Posted on May 7, 2019 by Dave Partridge
Lift and shift of mission-critical applications from on-premise data centers to Oracle Cloud Infrastructure “OCI” is a major undertaking. A key success factor for migrating these important applications is to minimize disruption during the transition from the on-premise data center to the Cloud to the point that its barely noticeable to consumers of IT services. If an outage window extends too long, impacts can be in the form of financial risk, reschedule of the cutover, or tangentially the perception of the credibility of the project team.
Providing application-level continuity requires that databases supporting the applications be operational and mirror the on-premise databases at transition time, or very soon thereafter. This implies that database updates that were made 1 second, 1 minute or even 1 year ago, are reflected in the Cloud database at the time of go-live.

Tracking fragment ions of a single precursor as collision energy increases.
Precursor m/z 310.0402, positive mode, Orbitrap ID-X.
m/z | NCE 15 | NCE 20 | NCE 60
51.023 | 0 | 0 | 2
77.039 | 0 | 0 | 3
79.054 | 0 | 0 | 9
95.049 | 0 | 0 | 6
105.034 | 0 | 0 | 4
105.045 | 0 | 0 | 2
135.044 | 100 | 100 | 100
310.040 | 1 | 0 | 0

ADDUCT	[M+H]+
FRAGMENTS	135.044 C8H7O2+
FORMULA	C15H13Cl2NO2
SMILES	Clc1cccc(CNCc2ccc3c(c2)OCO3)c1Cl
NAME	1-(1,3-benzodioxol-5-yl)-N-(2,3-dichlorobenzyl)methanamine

If you’ve been tasked with migrating your organization’s critical applications and databases to the Cloud, read on to explore how the Oracle Data Integration Platform Cloud Service “DIPC” can provide support for achieving a successful outcome. The goal of this article is to help you decide if DIPC is appropriate for your Cloud migration. To aid in that determination, we'll discuss the challenge of migrating databases to the Cloud in a timely manner and contrast DIPC against traditional database migration methods. A review of the DIPC architecture will be provided as well. Let's start by exploring the factors that make database migration logistically challenging.